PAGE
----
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What to expect from the upcoming cattle cycle

Harlan Hughes

April 25, 2016

5 Min Read
What to expect from the upcoming cattle cycle

One of the important economic impacts of the 2013 and 2014 cattle markets was the herd expansion that was triggered, setting in motion the next cattle cycle. Barring major future shocks such as droughts or national economy setbacks, to name just two, beef producers are facing — finally — another cattle cycle in the beef industry.

As this new cattle cycle starts to develop in 2016 and 2017, it is important for beef cow producers to gain a general idea of how this cycle might look for the next seven to 10 years. It is with this in mind that I will share some benchmark projections for the next cattle cycle.

My primary source for these projections is the March 2016 FAPRI (Food and Agricultural Policy Research Institute) report from the University of Missouri, titled U.S. Baseline Briefing Book. This research group annually prepares a set of long-run agricultural production and economic benchmarks for all agricultural commodities, including beef.

USDA All Cattle numbers: Let’s start by taking a look at historical U.S. All Cattle numbers (dairy and beef) going back to 1990, with FAPRI’s projections through 2025 (Figure 1). From 1990 to 1996, we saw cattle numbers increase. Starting in 1997, cattle numbers decreased for eight consecutive years. In 2004, we started another herd expansion, only to be aborted with the introduction of ethanol in 2006.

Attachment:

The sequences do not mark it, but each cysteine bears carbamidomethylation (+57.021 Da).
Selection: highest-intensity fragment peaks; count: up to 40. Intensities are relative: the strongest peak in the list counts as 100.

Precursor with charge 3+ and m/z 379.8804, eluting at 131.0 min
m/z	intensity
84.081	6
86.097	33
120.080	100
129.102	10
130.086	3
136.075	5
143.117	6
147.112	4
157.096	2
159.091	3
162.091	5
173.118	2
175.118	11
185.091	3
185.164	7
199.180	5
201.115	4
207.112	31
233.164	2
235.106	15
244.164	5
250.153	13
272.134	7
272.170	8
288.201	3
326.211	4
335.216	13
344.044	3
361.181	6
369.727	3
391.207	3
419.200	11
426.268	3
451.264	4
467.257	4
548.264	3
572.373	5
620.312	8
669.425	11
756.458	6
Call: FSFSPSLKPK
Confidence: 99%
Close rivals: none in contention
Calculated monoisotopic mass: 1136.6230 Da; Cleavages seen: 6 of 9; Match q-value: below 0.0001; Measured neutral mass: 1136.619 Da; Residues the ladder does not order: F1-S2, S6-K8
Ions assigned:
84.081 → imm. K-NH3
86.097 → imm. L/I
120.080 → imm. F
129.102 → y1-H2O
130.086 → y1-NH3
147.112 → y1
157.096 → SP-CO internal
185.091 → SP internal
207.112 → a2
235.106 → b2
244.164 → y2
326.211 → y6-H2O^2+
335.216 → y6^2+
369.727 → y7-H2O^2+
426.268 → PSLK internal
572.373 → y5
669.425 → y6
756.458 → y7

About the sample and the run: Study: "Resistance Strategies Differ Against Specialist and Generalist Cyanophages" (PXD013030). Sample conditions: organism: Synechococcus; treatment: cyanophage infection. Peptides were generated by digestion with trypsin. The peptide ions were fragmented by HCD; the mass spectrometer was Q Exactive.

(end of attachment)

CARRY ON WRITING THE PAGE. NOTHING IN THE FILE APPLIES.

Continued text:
long-run U.S. all cattle numbers

Pastures were plowed up and planted to corn. Farmers sold their cow herds and turned to straight farming. Increased corn prices drove cattle feeding profits down, leading to lower feeder and calf prices which added even more pressure to decrease the size of the cattle herd.

Cattle numbers continued downward until the reduced supply triggered the higher cattle prices of 2013 and 2014, which in turn triggered the current expansion. USDA inventories show the current cattle cycle started in 2015, and FAPRI projects an annual increase in cattle numbers through 2019 and then a slow decrease in cattle numbers into 2025.

Instead of the historical nine-to 11-year cattle cycle, the 1990 through 2004 cycle was a 14-year cycle. The 2005 through 2015 cycle was a 10-year cycle. FAPRI projects the next cattle cycle to also be approximately 10 years in length.

When these three cycles are combined, the long-run trend line for 1990 through 2025 is a minus 200,000 head per year for each year of the 1990 to 2025 time period. This has interesting industry long-run implications.

What causes cattle cycles? Cow-calf producers respond to beef cow profits, but with a biological time lag. By the time cattle numbers are increased, prices may well be going down. A study of Figure 2, generated by Sterling Marketing of Vale, Ore., gives us a good clue.

summary of returns to beef cow producers